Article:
SIM: That’s a nice compliment.
PRG: That’s such a nice compliment! As a filmmaker, you have to leave your mark on your work, just as you would do with a painting or sculpture or like any other piece of art that you created. I think that’s very, very important.
That’s what you’re good at over here (the U.S.). You’re good at thinking of your audience. But I guess sometimes it’s a bit of a no-no when you do documentaries.
SIM: Why is it frowned upon, do you suppose?
PRG: Some might say, “Well, that’s commercial.” And documentaries are looked upon as something really pure, not to be “messed with.”
SIM: Some of the best nonfiction films I've seen of late have been "messed with" in that way. I feel a sea change where that’s concerned, though, don’t you?
PRG: I hope it’s changing. I think it’s important to move people, to entertain them—no matter whether it’s narrative, documentary, whatever. In Denmark, I think the general public has the impression that documentaries are something that one needs to see because the issue is very important and that you have to learn something and they’re not expecting to be entertained. They’re expecting to learn something and I think that is good, we all need that, but I think we also owe it to them. If we’re going to compete with all the other stuff out there—Spiderman and all the others—we need to show we can entertain, as well. There are so many good documentaries made, we owe it to ourselves and our audience to try and compete artistically.
SIM: You know, driving over here, I had this very funny thought and the thought was this: I’ll bet anything, I will soon be reading about a production of the fictionalized version of your film with really big stars and a really big budget. Is this starting to crop up for you?
PRG: I’ve heard it, yes, and I’m not uninterested. (laughs) I’m not sure I would direct it. It would be really interesting. It would have to be well-made. And yes, certainly big budget because of the fairy-tale thing, the location.
SIM: But the feature would have to be just as good, even better, than this film, otherwise, why bother, right?
PRG: I think it would be a totally different film. But I think it’s a good inspiration for a feature, no matter how you do it because it’s such a good story, a story that can be told over and over again with an important message.
Documentary is also developing and creating new genres. Narrative nonfiction is an interesting turn in this process. People are trying out different ways of telling stories. It’s interesting to see all the experiments being done and I really like that they challenge, they push the limits of the art form just like narratives can and often do. It can become really sexy.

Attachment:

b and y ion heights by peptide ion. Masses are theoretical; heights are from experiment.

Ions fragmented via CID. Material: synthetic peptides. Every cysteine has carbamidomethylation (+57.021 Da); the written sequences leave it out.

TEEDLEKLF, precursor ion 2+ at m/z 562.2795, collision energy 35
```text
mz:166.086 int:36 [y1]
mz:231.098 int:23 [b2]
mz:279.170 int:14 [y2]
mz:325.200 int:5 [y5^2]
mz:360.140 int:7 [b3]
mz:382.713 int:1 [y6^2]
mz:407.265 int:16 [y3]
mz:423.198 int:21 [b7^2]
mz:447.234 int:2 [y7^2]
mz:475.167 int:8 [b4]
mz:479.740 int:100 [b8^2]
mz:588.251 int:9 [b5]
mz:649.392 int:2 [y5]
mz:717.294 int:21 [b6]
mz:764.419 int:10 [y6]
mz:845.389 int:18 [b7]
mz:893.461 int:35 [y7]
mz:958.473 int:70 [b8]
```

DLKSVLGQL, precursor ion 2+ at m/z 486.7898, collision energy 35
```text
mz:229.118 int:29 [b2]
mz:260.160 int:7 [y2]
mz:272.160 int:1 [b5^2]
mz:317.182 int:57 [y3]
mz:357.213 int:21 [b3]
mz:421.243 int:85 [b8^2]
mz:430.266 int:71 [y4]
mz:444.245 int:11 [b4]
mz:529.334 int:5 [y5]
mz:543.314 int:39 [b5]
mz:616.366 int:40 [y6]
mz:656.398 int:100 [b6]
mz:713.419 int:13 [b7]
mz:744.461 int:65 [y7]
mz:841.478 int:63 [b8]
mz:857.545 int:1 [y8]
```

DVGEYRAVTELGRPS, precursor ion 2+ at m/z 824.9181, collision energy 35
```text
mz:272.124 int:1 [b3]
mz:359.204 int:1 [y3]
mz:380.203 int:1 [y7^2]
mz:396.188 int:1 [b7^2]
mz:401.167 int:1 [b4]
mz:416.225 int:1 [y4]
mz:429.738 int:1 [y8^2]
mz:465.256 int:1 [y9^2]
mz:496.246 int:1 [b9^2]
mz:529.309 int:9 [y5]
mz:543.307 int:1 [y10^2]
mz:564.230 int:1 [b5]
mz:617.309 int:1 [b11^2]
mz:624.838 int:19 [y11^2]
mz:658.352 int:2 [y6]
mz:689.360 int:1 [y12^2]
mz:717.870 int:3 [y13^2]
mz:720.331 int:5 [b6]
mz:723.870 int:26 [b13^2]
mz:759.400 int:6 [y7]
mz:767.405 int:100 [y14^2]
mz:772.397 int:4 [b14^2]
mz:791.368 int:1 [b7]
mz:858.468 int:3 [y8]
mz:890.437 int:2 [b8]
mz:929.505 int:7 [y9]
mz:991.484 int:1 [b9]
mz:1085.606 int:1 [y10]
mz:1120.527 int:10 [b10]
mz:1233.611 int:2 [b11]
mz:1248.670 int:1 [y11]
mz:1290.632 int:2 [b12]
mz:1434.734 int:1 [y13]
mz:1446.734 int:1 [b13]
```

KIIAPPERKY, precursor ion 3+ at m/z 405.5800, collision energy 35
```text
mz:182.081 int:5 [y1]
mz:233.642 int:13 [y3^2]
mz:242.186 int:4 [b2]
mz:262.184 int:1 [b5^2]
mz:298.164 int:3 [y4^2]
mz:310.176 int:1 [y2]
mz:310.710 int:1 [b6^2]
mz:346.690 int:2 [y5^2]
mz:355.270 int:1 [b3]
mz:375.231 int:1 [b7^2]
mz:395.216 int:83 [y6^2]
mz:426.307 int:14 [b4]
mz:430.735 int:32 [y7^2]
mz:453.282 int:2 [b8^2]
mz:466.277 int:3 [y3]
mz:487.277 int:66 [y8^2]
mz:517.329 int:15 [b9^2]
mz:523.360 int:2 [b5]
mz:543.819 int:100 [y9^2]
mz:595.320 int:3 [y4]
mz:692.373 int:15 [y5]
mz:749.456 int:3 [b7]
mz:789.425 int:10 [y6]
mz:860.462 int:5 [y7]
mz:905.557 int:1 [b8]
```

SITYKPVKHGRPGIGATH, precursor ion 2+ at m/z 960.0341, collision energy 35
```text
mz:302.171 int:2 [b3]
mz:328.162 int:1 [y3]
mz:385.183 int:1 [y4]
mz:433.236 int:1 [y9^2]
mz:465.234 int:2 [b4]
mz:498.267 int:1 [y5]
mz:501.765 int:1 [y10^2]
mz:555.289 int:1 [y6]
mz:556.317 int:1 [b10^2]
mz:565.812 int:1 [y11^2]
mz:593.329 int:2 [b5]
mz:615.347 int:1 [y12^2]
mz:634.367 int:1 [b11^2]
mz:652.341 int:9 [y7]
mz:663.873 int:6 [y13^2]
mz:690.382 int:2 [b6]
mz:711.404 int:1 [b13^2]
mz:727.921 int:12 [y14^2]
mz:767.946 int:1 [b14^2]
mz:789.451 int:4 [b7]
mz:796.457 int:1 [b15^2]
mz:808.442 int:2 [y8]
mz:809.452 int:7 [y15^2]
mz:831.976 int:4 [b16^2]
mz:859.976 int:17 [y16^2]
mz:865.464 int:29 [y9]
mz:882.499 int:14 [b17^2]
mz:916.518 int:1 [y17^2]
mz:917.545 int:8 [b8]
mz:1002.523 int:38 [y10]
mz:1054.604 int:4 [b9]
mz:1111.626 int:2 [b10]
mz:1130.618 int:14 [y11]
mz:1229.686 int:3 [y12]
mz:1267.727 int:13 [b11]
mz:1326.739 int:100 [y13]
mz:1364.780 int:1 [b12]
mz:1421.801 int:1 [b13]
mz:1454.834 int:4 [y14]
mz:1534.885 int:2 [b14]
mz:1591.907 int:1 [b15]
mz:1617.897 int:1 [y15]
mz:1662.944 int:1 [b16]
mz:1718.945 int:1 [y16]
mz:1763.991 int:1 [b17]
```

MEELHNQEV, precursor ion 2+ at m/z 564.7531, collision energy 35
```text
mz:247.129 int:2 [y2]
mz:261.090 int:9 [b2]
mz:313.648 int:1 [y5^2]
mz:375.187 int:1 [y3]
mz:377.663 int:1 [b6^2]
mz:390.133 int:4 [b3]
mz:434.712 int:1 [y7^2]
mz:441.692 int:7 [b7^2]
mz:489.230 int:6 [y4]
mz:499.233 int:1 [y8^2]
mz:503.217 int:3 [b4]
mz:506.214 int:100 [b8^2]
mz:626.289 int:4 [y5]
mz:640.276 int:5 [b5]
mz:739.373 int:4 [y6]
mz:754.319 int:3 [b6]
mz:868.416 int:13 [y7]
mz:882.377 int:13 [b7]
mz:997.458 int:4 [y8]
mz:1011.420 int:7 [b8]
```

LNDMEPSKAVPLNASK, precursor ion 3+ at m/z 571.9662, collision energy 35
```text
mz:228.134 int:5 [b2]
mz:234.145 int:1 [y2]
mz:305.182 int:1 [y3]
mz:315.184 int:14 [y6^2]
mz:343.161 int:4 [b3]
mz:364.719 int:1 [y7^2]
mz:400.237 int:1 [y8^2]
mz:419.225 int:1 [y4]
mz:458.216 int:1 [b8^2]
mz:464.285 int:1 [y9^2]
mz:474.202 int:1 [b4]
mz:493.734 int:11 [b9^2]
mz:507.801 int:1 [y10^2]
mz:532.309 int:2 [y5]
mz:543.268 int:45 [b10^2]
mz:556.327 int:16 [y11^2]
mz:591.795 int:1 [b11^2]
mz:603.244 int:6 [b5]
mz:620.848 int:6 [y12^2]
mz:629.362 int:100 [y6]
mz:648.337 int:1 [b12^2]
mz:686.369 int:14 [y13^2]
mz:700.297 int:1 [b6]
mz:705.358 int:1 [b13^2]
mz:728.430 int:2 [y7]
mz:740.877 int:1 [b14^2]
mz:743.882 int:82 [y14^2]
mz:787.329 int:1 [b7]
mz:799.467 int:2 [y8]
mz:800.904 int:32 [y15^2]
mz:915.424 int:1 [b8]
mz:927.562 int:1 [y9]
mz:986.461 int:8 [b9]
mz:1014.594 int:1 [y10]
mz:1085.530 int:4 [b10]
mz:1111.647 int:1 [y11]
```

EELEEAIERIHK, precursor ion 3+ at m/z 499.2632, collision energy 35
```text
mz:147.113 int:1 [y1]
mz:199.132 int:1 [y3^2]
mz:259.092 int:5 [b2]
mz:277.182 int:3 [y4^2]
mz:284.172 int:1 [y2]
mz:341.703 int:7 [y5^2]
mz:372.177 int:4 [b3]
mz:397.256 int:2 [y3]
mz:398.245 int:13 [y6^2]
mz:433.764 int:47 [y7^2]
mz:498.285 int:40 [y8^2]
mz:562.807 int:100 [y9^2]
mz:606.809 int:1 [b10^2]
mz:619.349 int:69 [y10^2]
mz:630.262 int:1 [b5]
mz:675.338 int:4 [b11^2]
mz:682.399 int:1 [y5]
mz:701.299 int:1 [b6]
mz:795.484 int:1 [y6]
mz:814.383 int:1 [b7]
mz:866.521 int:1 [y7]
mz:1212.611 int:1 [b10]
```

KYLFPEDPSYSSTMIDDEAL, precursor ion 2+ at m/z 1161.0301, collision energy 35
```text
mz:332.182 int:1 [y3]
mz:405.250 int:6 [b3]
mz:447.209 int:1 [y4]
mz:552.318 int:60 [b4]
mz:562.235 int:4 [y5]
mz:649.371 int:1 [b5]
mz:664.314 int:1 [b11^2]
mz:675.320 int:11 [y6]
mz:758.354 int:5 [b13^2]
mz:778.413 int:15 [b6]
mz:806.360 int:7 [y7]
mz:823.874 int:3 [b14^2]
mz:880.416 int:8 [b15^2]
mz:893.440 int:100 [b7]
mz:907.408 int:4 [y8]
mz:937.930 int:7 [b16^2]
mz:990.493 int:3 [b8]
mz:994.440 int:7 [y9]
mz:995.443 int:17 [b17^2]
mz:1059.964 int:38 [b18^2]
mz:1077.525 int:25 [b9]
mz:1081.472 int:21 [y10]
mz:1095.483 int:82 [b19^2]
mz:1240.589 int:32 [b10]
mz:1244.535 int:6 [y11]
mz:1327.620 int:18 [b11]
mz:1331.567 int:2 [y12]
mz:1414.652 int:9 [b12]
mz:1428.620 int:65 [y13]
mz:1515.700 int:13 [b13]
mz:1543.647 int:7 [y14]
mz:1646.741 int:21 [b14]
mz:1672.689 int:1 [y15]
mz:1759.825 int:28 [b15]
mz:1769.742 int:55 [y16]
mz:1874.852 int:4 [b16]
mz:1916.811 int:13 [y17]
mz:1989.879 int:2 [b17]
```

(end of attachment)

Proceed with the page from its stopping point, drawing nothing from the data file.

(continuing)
SIM: What have you seen in this genre in the last little bit that’s taken you like that, inspired you as an audience member?
PRG: As I go to festivals, I see a lot of films now—my world in that way is opening. I will say that Manda Bala by Jason Kohn—I loved this film. I thought all the way through the film, “These guys are amazing!” That’s my favorite right now, I love it. It’s a visual masterpiece. He’s very inspired by Errol Morris who’s also a very narrative storyteller with his nonfiction pieces. The film is very disturbing but very sexy; I was blown away. This for them was also a long process; I think it also took them four or five years to film. I think that stubbornness, that perseverance, is what characterizes a really good filmmaker. One who lives comfortably with and listens to what we might call our stomach, our sixth sense, if you will, and we trust that very much. I live by the fact that I believe so much in what I’m doing that I will keep on doing it even though it doesn’t pay my bills. And I think it was the same for these guys that did this film even though they worked with a much larger apparatus. It was just me with my camera most of that time. But it’s frightening because your belief is not something you can measure, you can’t put it in numbers, you can’t take it out and put it in a box and take it out when you need it. It’s something that’s just there and you have to trust it and preserve it and be nice to it. It’s really your main instrument.
SIM: Were there times you can recall during the making of The Monastery where you lost your way, where you stopped believing or “listening to your stomach”?
PRG: Yes. But I never thought about it in terms of Vig—I never stopped believing in him. Or her, for that matter. But as the years passed, people would look at me oddly and say, “You’re still talking about that film?!” So then I thought maybe I should just stop talking about this film and just do it because people did think I was strange. I would stay with my friend’s family [who lived close by] because it was too scary to spend the night or stay at the castle, and I could just imagine them talking, “What’s going to happen to this girl? She’s working and getting no money. She’s single and doesn’t have a job and is running around filming an 86-year-old man. What’s going to happen to her?”